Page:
Two of the most prevalent stereotypes associated with bisexuals are that they’re promiscuous and indecisive. Not only are these stereotypes distortions that fuel biphobia, but the San Francisco Human Rights Commission also approved an eye-opening report that confirms bisexual invisibility has serious consequences on bisexuals’ health and economic well-being.

Many people don’t realize that being bisexual doesn’t necessarily mean randomly “switching sides.“ Being bisexual can mean identifying primarily as gay for long periods of time or identifying primarily as straight for long periods of time. It can also mean favoring one sex more than the other. Being bisexual is not merely a “phase” of experimentation that is en route to a gay or lesbian orientation.

Bisexuality is the capacity for emotional, romantic, and/or physical attraction to more than one sex or gender. A bisexual orientation speaks to the potential for, but not requirement of, involvement with more than one sex/gender. (Source)

Although many lesbians have had relationships with men at some point in their lives, being bisexual continues to carry a stigma. There is the persistent fear that a bisexual woman could at any point dump her lesbian partner for a penis. As a result, bisexual women often feel ostracized from both heterosexual and lesbian communities, leaving them more at risk for suicide, poverty and more.

The report found that…

  • Bisexuals experience high rates of being ignored, discriminated against, demonized, or rendered invisible by both the heterosexual and the lesbian and gay communities. Often, the entire sexual orientation is deemed invalid, immoral, or irrelevant.
  • Nearly half of bisexual women had seriously considered (or attempted) taking their own lives. Among women, bisexuals were 5.9 times more likely and lesbians 3.5 times more likely to report having had suicidal thoughts or attempts than their heterosexual counterparts.
  • While gay men earned 2-3% less than straight men and lesbians 2.7% less, bisexual men earned 10-15% less and bisexual women nearly 11% less.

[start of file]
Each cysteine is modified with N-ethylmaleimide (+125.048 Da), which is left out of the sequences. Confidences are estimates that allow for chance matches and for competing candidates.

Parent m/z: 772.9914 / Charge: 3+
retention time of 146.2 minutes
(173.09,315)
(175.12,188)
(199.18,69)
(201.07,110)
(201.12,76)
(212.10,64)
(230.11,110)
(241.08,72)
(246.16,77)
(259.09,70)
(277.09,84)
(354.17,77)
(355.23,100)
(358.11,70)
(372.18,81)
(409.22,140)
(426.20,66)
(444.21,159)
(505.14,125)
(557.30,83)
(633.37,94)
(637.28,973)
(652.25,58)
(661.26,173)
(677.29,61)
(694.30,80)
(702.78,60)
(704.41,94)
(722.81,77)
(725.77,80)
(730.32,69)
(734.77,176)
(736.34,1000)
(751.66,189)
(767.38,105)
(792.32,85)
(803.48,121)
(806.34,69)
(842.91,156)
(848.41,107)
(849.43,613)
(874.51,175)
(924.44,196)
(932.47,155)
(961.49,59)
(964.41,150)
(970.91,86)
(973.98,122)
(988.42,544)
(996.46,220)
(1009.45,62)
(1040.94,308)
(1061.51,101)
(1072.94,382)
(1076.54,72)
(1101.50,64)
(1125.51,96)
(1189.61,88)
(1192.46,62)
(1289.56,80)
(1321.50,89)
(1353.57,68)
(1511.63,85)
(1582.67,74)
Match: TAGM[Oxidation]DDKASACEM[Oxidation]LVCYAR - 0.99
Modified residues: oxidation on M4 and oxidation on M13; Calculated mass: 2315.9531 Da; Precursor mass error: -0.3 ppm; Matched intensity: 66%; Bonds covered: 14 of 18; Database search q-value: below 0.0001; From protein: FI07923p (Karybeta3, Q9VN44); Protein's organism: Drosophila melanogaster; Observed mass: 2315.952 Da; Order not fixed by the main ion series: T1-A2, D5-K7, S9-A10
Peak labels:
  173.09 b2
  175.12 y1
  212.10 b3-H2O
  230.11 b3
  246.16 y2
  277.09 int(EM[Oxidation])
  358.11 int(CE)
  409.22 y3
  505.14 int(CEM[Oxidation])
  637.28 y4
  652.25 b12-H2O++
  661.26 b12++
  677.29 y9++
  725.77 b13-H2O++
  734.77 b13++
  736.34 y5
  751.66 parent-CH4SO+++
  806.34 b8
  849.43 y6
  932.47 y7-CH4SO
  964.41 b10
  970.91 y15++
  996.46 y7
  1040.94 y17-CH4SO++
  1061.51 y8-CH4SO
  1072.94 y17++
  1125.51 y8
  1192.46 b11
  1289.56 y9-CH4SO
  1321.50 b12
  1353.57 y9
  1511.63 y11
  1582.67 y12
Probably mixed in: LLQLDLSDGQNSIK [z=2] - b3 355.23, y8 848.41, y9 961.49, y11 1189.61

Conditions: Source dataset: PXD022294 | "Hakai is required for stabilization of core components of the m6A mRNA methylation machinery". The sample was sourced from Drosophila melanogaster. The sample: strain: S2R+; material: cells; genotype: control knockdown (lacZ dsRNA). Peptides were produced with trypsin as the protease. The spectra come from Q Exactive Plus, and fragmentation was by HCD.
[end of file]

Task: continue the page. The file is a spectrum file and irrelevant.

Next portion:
• Bisexual women are more than twice as likely as lesbians to live in poverty (17.7% compared to 7.8%), and bisexual men are over 50% more likely to live in poverty than gay men (9.7% compared to 6.2%).

Bisexuals are just as much a part of the LGBT community as lesbians, gay men and trans people. In fact, the report indicates that self-identified bisexuals make up the largest population within the gay and transgender community in the United States. It is time we collectively and individually confront our prejudices. Then eradicate them through dialogue, acknowledgment and the practice of inclusion.

3 Responses

  1. Matthew

    I Have somehow over the years been able to be out, for 20 years. And I have been very confident dating both men or women. But in the last six years I have heard the worst and have had the weirdest encounters with gay men and straight women. In fact it is indeed odd that I can talk to straight men very openly about my bisexuality and get acceptance but can’t with most gay men I have been recently meeting. But I have also received really bad homophobia and discrimination since highschool, including job discrimination, physical assault, vandalism etc.

    But the fact that my sexuality is still under constant scrutiny amoung gay men and straight women has basically meant I seek out dates from other bisexuals who will not harass or question me to death.

    I want there to be a bisexual community now. And I think the shit might be hitting the fan as I meet more and more bi people who can’t take it anymore.

    Reply
    • Jen

      Hello Matthew,
      I live in the UK.
      I’m finding the same problem as you only recently now than ever before. I talk to friends and family about my sexuality and I am realising that they are MORE accepting than when I go out and meet new people in the LGBT community.

      I’ve only recently started “dating” (men and women) seriously and I’m finding it quite tedious that more and more LGBTs are behaving this way. Its annoying quite frankly and the insecure feelings I used to have when I came out 12 years ago feel they have come back to haunt me!

      I’ll join you Bisexual community! :)

      Reply

Leave a Reply

Your email address will not be published.